# FFT Size in jTransforms

I need to calculate the FFT of audiodata in an Android Project and I use jTransforms to achieve this.

The samples of the audiodata are a few seconds long and are recorded with a samplerate of 11025 Hertz.

I am not sure how to set the length of the FFT in jTransforms. I do not really need high frequency resolution, so a size of 1024 would be enough.

But from what I have understood learning about the FFT, if I decrease the FFT size F and use a sample with a lenght of N > F, only the first F values of the original sample are transformed.

Is that true or did I understand something wrong?

If it is true, is there an efficient way to tranform the whole signal and decreasing the FFT-Size afterwards?

I need this to classify different signals using Support Vector Machines, and FFT-Sizes > 1024 would give me too much features as output, so I would have to reduce the result of the FFT to a more compact vector.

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If you only want the FFT magnitude results, then use the FFT repeatedly on successive 1024 chunk lengths of data, and vector sum all the successive magnitude results to get an estimate for the entire much longer signal.

See Welch's Method on estimating spectral density for an explanation of why this might be a useful technique.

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Hm, that looks like a good approach! I will read into this. – knaecke Feb 10 '13 at 21:33
Incredible, i get an accuracy of 100% in my classification with your approach! Thanks! – knaecke Feb 15 '13 at 15:02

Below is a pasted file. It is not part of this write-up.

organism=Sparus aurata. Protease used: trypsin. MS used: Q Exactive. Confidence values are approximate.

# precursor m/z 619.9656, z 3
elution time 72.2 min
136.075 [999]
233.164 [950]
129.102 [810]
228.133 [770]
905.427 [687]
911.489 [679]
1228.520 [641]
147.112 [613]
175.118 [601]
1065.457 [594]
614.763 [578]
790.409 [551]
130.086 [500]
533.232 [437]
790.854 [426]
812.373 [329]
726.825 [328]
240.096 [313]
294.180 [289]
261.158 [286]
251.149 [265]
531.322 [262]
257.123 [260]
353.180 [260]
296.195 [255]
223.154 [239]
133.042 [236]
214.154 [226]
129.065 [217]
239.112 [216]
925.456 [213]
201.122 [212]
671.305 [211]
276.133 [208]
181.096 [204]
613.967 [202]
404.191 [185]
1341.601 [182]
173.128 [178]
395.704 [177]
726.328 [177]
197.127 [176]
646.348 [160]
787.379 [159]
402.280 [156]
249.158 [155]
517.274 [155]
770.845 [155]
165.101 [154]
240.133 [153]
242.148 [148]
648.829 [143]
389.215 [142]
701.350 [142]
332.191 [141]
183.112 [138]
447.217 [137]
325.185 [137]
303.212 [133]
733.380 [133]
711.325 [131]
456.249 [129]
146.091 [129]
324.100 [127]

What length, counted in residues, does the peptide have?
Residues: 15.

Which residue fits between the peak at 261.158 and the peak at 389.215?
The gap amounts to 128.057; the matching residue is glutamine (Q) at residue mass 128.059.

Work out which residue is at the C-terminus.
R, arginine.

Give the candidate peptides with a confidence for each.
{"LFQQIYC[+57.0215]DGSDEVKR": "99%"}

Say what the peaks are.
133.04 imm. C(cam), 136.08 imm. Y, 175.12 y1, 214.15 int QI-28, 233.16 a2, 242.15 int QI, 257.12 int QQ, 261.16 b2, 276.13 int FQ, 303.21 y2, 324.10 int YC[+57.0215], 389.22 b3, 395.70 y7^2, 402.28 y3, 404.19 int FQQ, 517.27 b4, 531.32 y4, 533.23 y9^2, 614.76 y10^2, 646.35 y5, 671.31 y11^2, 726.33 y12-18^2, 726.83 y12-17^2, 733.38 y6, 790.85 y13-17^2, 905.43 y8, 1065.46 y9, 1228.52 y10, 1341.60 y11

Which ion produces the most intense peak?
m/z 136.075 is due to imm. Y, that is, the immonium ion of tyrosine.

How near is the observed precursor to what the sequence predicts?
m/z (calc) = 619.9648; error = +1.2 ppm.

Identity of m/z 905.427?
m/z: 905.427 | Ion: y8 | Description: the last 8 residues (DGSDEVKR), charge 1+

Im not familiar with the jTransform library, but do you really set the size of the transform before calculating it? Amplitude values of the time-domain signal and the sampling frequency (11.025 kHz) is enough to calculate the FFT (note that the FFT assumes constant sampling rate)

The resolution in frequency domain will be determined by Nyquist's theorem; the maximum resolvable frequency in your signal will be equal to half your sampling rate. In other words, sampling your signal with 11.025 kHz, you can expect your frequency graph to contain frequency values (and corresponding amplitudes) between 0 Hz - 5.5125 kHz.

UPDATE:

The resolution of the FFT (the narrowness of the frequency bins) will increase/improve if your input signal is longer, thus 1024 samples might not be a long sequence enough if you need to distinguish between very small changes in frequency. If thats not a problem for you application, and the nature of your data is not variying quickly, and you have the processing time, then taking an average of 3-4 FFT estimates will greatly reduce noise and improve estimates.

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Yes. First I create a DoubleFFT_1D Object and set the FFT Size in the constructor. Then I can transform double[] with the method .realForward();. I don't need that much frequency resolution, but the transformation should cover the whole input and not only the first 1024 frames. – knaecke Feb 10 '13 at 21:29